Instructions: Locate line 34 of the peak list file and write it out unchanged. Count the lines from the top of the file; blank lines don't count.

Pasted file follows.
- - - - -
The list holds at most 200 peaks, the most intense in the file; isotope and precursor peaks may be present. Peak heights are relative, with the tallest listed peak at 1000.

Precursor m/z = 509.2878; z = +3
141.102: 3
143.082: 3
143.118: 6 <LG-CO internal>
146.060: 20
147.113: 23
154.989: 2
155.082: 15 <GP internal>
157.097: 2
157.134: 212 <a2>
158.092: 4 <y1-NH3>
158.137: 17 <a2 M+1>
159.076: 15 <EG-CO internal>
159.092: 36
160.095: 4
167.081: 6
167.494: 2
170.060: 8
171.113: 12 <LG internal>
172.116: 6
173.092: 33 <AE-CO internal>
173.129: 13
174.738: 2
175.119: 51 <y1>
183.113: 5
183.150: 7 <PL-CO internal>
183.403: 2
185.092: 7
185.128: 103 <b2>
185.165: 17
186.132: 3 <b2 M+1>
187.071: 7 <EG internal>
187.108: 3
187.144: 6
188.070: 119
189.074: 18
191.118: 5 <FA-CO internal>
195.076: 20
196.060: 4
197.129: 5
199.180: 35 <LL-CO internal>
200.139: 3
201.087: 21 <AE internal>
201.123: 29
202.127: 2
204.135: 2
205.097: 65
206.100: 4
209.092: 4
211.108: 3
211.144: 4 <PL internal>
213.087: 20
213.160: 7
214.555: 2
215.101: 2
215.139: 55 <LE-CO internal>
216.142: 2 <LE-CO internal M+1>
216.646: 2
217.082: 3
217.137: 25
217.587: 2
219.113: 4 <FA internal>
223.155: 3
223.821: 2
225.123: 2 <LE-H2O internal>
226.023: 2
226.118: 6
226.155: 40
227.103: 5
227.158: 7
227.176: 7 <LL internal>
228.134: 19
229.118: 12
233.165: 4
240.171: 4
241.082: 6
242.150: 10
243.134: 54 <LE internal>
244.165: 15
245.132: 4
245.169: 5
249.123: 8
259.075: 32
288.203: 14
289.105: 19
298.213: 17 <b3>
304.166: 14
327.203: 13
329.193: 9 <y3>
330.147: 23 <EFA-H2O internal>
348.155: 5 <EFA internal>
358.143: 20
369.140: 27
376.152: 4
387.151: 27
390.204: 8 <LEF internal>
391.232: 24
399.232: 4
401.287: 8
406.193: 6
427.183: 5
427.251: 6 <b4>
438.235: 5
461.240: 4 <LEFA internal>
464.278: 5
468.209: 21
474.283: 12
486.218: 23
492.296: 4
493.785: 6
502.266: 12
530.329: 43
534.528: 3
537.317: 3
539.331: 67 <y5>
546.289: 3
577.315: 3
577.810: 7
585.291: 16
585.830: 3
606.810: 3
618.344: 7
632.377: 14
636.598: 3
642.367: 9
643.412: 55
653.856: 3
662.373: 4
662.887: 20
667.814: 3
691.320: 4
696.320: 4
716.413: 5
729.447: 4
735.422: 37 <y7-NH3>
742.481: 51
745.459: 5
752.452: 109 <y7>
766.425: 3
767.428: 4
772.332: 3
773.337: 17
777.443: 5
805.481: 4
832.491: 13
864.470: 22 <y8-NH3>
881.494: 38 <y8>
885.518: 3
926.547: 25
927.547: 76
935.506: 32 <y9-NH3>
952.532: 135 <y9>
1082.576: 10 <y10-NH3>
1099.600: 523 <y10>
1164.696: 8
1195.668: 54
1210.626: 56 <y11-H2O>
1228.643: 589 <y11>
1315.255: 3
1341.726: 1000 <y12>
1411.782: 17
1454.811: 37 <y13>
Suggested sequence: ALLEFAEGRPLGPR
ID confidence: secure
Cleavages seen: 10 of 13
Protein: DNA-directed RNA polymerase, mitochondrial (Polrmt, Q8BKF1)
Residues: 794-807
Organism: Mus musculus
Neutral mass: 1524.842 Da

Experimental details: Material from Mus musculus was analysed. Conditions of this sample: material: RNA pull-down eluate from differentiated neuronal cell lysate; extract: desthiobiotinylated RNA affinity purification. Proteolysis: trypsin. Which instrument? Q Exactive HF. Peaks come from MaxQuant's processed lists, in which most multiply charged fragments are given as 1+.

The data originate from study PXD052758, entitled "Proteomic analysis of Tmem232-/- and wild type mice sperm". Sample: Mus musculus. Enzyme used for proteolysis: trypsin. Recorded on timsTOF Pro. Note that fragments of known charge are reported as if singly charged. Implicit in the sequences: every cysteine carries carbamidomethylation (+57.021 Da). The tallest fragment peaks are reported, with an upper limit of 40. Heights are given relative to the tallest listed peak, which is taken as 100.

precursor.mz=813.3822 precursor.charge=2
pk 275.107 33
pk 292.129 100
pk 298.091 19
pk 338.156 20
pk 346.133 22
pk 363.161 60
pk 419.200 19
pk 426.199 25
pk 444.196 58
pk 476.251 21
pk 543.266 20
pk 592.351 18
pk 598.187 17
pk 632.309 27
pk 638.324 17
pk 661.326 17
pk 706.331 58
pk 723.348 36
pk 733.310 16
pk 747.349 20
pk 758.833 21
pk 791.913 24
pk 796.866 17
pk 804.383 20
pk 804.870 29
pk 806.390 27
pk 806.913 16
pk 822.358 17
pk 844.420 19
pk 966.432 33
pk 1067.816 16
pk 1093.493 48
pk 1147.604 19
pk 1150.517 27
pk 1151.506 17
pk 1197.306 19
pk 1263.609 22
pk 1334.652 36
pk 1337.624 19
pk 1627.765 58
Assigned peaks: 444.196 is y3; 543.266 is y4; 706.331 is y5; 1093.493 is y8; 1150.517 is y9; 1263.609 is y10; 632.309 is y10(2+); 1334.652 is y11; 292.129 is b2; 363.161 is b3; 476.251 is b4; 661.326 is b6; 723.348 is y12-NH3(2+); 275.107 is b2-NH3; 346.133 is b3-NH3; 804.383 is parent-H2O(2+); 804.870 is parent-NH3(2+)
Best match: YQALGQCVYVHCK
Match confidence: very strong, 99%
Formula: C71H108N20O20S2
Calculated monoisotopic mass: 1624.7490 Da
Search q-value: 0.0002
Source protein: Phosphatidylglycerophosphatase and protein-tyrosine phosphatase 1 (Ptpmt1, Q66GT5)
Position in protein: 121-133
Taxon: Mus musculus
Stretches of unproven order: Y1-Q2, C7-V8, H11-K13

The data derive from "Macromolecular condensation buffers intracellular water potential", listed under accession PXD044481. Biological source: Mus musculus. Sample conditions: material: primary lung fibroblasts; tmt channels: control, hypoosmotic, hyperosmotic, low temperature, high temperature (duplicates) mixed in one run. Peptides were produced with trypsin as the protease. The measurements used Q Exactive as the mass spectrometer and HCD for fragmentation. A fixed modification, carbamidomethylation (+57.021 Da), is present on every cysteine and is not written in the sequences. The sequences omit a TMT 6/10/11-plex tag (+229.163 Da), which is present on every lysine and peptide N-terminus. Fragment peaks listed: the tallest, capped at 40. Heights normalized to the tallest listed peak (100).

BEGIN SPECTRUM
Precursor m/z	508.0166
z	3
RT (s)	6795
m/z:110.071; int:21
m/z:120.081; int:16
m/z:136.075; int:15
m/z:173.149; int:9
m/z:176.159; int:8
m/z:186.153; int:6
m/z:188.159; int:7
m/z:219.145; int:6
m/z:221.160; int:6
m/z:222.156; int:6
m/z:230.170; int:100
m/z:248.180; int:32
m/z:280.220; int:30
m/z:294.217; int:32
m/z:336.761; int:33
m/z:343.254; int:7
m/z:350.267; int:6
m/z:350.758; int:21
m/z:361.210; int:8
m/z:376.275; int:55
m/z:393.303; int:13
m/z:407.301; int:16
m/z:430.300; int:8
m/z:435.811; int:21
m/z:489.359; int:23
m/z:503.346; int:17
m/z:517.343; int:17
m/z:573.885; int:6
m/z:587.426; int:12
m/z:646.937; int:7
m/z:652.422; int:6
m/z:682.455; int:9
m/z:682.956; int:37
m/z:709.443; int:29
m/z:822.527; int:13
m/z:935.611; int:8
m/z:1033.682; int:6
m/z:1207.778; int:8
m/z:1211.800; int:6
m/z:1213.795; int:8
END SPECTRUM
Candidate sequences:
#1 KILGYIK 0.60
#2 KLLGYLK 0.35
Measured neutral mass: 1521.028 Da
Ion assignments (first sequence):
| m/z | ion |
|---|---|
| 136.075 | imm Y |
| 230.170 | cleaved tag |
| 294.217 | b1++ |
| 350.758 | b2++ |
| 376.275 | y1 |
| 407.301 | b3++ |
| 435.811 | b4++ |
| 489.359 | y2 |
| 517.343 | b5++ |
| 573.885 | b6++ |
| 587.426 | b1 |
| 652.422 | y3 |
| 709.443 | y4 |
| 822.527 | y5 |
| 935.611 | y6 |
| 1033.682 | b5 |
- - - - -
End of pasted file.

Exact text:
187.108: 3